Stories within Stories

I am currently listening to John Banville’s award-winning novel, The Sea, on CD. I borrowed it from the library in Lismore ~ a town at the other end of Co. Waterford from Tramore. The library system is brilliant in Co. Waterford now as the one library card allows one to borrow from any of the libraries in Waterford City and County. (This is because of changes in local administration a few years ago.)

When I’m travelling around Co. Waterford now, I always make sure that I have my library card with me and have taken to paying visits to the various libraries in different towns I happen to be in.

The library in Lismore is a beautiful building:

Lismore Library, Co. Waterford.
Lismore Library, Co. Waterford.

It was one of the many libraries in Ireland which was funded by philanthropist, Andrew Carnegie.

Plaque on Wall by Lismore Library, Co. Waterford
Plaque on Wall by Lismore Library, Co. Waterford

I’ve been reading more and more about Andrew Carnegie (1835-1919) since I was in Lismore Library and am absolutely fascinated by his life and the fact that there are probably readers of this blog from across the globe who are also fortunate enough to be users of a Carnegie Library.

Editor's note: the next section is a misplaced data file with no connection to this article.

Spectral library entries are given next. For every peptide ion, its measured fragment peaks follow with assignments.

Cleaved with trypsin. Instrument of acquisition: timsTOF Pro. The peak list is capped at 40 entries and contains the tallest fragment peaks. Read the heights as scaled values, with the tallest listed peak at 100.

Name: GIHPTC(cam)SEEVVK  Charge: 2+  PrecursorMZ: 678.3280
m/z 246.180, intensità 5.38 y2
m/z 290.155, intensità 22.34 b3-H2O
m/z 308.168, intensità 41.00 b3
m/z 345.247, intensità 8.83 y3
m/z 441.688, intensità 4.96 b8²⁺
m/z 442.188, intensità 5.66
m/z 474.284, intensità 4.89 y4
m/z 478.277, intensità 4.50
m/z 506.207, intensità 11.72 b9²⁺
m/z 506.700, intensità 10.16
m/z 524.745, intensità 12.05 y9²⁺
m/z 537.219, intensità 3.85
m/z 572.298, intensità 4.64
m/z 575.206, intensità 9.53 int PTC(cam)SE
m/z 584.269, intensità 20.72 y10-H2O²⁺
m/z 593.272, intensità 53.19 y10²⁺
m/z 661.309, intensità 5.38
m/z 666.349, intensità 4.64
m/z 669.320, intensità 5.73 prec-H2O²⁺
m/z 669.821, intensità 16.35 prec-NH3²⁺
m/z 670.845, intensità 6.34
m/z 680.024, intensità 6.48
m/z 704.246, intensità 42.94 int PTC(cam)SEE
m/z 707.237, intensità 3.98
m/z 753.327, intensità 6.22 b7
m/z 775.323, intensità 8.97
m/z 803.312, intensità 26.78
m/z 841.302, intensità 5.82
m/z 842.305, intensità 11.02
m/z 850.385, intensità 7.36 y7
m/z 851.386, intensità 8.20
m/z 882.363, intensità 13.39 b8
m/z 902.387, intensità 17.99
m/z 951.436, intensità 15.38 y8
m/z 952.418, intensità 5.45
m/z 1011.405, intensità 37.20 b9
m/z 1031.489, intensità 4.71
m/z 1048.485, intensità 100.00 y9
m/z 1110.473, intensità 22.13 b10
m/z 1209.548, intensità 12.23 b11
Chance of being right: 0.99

Andrew Carnegie was born in Scotland, the son of a weaver. He emigrated with his family to America when he was 13, and went on to be a self-made steel tycoon ( not without issues arising over worker’s pay.)

In 1901, Carnegie sold his steel company for $200 million ~which seems like an enormous sum for that time. He got involved in philanthropy and had a special interest in funding libraries~ approximately 2,800 were funded by him in America, Britain and Ireland.

I was thrilled when I found John Banville’s, The Sea, in the library in Lismore as I’d been on the look out for it for a while. Lismore is one of Waterford’s inland towns ( a heritage town) and it felt right that The Sea should be there waiting for me.  The novel itself is very much a story within a story and I don’t want it to end as I love the masterful use of language within it and the fact that it makes me feel so connected to library users who have benefitted from Andrew Carnegie’s donations. (Where I get books matters a lot to me! I don’t know if other people feel like that about them?)

I’ve been a library person since I was a kid hooked on Enid Blyton’s Famous Fives and Secret Sevens. I suspect I’ve used other Carnegie Libraries in my time but didn’t realise it.

I’d love to hear about your library especially if it has a connection to Andrew Carnegie, or indeed if you have been in any other buildings associated with him.